The disadvantage of this approach, however, is that the rate you receive will be lower. Again, the Pensions Advisory Service on 0845 601 2923 is a useful first port of call if you are unsure what to do.

Around 427,000 households in the over-70 age groups are either three months behind with a debt repayment or subject to some form of debt action such as insolvency, according to the Consumer Credit Counselling Service (CCCS).

Its figures also show that those aged 60 or older who came to the CCCS for help last year owed an average of £22,330. Whether you are retired or not, the best way to tackle debt problems is head on.

Free counselling services from the likes of CCCS and Citizens Advice can help with budgeting and dealing with creditors.

Importantly, they can also conduct a welfare benefits check to make sure you are receiving the pension credit, housing and council tax benefits, attendance and disability living allowances you are entitled to.


The average UK pensioner household faces a £111,400 tax bill in retirement as increasing longevity means pensioners are living on average up to 19 years past the age of 65, according to figures from MetLife. And every year in retirement adds an extra £5,864 in direct and indirect taxes based on current tax rates to the costs for the average pensioner household. You can be forced to go bankrupt if you fail to pay your taxes, so it is vital to factor these costs into your retirement planning.It is also important to check that you are receiving all the benefits and tax breaks you are entitled to if you want to make the most of your retirement cash.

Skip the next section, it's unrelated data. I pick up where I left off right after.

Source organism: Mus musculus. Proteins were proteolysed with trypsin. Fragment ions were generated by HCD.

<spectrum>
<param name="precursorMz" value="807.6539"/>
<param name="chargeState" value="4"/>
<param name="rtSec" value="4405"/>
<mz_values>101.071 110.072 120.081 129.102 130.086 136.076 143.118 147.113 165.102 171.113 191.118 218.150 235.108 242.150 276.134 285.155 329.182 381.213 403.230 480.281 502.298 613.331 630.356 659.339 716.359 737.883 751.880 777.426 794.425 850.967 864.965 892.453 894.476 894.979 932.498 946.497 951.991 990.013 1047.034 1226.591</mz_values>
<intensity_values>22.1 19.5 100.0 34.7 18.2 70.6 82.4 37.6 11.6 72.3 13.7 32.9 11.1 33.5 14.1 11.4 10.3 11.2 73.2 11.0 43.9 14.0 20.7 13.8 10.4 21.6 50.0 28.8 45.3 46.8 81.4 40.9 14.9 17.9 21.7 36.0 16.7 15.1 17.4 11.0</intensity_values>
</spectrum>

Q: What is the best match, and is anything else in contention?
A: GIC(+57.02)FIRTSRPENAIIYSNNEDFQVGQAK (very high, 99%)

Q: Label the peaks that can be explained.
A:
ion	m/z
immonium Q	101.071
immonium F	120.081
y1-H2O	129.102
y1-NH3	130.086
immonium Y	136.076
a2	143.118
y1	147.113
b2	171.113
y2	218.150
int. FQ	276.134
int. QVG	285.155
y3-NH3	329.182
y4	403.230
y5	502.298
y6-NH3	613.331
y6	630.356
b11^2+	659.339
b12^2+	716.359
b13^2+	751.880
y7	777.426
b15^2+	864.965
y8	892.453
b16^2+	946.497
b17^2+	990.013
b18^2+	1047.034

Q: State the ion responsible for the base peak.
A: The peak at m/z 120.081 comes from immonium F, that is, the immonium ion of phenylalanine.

The cost of a room in a care home in many parts of the country is now over £30,000 a year, according to figures from Prestige Nursing and Care. So even if the prime minister announces a cap on care costs - last year the economist Andrew Dilnot called for a new system of funding which would mean that no one would pay more than £35,000 for lifetime care - families will still face huge accommodation costs. Ways to cut this cost include opting for home care rather than a care home. Jonathan Bruce, managing director of Prestige Nursing and Care, said: "For older people who may need care in the shorter term, home care is an option which allows people to maintain their independence for longer while living in their own home and should be included in the cap." However, the only other answer is to save more while you can.
Older Britons are often targeted by unscrupulous criminals - especially if they have a bit of money put away. For example, many over 50s were victims of the so-called courier scam that tricked into keying their pin numbers into their phones and handing their cards to "couriers" who visited their homes. It parted consumers from £1.5 million in under two years. Detective Chief Inspector Paul Barnard, head of the bank sponsored dedicated cheque and plastic crime unit (DCPCU), said: "Many of us feel confident that we can spot fraudsters, but this type of crime can be sophisticated and could happen to anyone." The same is true of boiler room scams that target wealthier Britons with money to invest, offering "once-in-a-lifetime" opportunities to snap up shares at bargain prices. Tactics to watch out for include cold calling, putting you under pressure to pay up or lose the opportunity for good, and claiming to have insider information that they are prepared to share with you.